5,200 Active Duty Military Troops Heading to Mexican Border per Trump’s Orders, Pentagon Says
The Defense Department confirmed that it will send a total of 5,200 active duty military troops to the U.S. border with Mexico by the end of the week, according to General Terrence O’Shaughnessy, the head of North American ground and air defense.
The troop approval comes in the wake of Trump and GOP politicians’ headed rhetoric about a caravan of several thousand migrants en route from Central American nations through Mexico. The caravan is currently about 1,000 miles away, and will take at least weeks to arrive, if not further deterred by Mexican authorities.
About 800 troops are already en route. The soldiers deployed in this operation will all be armed. “We have the authority, given to us by [Defense] Secretary [James] Mattis—the units that are normally assigned weapons, they are, in fact, deploying with weapons,” he said.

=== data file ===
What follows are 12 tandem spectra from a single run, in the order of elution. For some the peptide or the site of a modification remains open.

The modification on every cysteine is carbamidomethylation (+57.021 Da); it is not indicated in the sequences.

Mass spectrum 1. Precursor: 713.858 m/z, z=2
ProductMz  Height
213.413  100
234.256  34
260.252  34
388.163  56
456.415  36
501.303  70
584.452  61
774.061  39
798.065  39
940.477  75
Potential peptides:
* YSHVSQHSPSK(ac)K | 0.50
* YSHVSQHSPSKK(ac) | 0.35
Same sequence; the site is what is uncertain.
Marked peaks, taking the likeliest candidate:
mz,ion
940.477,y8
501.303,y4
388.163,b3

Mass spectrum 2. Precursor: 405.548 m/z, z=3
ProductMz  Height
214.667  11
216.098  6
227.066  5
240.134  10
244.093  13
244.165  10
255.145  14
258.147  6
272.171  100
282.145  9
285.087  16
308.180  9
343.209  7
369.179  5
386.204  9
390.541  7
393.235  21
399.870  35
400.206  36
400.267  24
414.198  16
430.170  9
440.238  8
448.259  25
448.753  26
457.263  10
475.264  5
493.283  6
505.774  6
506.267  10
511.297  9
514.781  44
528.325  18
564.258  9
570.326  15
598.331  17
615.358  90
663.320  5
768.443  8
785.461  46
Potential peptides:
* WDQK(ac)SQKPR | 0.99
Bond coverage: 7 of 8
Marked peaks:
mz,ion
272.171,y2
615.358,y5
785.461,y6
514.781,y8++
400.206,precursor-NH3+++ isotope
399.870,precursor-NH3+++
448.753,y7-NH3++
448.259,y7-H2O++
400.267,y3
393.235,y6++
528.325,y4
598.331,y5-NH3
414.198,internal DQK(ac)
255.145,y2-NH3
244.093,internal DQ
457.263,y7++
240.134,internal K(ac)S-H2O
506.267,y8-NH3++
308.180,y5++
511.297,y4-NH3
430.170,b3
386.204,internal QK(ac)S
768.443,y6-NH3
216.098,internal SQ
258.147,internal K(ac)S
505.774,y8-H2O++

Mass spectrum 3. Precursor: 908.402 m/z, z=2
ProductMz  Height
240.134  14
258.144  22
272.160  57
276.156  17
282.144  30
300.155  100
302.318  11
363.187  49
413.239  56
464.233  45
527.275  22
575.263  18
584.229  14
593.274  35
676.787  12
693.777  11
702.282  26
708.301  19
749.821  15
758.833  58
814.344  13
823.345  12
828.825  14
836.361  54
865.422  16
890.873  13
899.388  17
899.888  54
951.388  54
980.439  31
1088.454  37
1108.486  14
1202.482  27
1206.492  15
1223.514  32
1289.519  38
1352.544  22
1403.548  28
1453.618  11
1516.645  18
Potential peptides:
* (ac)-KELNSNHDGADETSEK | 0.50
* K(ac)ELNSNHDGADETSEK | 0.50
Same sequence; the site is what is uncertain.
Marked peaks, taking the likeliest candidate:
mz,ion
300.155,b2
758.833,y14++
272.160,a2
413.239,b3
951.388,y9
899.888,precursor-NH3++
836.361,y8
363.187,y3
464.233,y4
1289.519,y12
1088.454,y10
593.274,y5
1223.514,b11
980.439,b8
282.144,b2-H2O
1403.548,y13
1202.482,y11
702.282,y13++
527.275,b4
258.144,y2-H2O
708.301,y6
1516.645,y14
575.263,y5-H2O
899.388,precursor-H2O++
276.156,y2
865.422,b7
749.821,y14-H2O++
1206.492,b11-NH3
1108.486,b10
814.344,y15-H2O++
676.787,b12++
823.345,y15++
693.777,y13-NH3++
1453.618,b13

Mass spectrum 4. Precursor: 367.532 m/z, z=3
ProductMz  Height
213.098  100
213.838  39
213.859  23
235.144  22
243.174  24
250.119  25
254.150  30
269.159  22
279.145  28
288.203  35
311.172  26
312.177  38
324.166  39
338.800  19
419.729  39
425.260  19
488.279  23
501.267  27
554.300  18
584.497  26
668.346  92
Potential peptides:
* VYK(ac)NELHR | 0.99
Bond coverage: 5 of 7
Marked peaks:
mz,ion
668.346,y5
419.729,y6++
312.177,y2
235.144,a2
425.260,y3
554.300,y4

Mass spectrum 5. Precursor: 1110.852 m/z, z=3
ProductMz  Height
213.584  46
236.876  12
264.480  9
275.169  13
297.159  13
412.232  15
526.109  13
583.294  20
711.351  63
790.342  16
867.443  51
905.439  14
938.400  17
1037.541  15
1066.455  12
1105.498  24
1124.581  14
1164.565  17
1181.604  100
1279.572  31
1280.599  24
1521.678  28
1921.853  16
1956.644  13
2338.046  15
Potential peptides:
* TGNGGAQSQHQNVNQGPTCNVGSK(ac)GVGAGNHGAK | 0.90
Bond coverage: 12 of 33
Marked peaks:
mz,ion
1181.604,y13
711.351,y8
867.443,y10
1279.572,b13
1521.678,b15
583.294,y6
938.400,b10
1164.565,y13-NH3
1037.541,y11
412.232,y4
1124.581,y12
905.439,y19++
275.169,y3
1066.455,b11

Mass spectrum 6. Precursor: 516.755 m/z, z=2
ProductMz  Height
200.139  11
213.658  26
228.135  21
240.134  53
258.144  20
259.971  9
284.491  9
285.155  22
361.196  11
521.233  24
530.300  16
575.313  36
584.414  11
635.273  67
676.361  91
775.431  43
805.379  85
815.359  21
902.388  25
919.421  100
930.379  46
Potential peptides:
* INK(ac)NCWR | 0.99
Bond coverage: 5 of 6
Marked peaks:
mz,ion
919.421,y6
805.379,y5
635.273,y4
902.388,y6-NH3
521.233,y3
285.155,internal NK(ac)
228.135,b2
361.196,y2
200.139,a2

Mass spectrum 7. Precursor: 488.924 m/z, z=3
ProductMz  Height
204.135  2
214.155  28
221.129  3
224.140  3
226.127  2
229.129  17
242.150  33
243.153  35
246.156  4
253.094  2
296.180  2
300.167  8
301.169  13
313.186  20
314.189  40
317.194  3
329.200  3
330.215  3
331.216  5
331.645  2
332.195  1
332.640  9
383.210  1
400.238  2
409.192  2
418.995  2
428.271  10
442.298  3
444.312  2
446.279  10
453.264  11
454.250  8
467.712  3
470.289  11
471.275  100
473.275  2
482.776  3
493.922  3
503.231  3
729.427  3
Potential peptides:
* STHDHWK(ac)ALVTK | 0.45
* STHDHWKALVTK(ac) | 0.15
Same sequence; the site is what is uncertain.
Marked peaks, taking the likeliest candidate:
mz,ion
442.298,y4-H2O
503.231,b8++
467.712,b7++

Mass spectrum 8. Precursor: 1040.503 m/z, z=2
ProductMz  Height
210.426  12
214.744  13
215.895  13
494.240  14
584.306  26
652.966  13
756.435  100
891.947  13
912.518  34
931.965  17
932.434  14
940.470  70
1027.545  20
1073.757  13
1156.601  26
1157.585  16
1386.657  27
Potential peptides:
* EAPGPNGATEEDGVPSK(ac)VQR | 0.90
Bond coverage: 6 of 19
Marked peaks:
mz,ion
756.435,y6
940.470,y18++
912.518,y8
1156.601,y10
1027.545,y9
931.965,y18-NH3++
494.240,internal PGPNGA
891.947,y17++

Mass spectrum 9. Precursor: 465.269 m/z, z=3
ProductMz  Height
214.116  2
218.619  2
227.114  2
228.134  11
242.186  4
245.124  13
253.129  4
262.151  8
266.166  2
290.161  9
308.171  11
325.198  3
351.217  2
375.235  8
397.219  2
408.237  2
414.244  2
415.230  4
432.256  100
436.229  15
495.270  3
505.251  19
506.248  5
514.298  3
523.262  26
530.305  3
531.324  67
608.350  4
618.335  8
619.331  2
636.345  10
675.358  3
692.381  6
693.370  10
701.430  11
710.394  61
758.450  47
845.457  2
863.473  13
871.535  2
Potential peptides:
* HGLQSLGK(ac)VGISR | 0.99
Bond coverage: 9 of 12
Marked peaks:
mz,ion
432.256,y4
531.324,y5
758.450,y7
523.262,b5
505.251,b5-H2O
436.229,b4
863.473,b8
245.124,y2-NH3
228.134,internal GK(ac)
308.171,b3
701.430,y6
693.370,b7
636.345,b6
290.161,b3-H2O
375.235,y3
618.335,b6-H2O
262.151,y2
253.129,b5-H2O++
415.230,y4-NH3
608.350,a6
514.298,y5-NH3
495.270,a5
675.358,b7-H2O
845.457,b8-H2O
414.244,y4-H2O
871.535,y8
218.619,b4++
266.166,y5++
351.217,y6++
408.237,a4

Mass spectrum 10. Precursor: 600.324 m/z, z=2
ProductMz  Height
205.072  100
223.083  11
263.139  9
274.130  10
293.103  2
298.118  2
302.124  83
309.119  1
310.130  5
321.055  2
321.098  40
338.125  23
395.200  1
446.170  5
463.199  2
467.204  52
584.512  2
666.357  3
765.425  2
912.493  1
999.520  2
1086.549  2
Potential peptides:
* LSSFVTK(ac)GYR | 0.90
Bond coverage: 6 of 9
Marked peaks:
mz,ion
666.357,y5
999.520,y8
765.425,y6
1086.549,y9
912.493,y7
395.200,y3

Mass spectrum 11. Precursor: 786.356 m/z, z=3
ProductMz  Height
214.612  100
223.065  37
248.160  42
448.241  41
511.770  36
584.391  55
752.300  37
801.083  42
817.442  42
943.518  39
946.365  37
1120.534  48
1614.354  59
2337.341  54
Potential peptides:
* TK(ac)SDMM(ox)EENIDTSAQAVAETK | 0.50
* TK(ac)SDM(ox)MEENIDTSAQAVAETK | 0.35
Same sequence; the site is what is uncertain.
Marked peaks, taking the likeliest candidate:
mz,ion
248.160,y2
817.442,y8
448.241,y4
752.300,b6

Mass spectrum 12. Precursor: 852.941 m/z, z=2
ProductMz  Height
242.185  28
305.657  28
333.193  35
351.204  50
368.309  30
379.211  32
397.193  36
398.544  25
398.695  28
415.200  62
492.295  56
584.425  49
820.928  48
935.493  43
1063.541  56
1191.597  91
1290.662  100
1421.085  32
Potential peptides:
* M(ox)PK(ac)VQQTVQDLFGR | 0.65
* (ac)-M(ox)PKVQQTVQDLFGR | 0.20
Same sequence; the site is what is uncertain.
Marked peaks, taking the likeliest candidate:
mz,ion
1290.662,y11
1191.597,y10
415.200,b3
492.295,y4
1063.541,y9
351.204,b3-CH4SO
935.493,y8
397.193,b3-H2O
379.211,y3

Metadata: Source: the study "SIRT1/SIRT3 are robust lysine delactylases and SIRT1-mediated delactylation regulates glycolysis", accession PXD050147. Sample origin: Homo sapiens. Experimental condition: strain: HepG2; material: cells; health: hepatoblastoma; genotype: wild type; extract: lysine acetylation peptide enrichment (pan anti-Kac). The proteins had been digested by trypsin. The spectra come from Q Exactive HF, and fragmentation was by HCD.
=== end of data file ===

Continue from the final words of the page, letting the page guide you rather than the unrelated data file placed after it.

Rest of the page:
O’Shaughnessy told reporters that the 5,200 active duty troops will join 2,092 National Guard members already stationed near the border since April. Troops will be pulled from army bases around the country, including Georgia, Kansas, North Carolina, Tennessee, and Washington state.
The order to send more troops began with President Donald Trump. The Department of Homeland Security then made a request to fulfill this directive with Defense Department. Defense Secretary Mattis approved it on Oct. 26.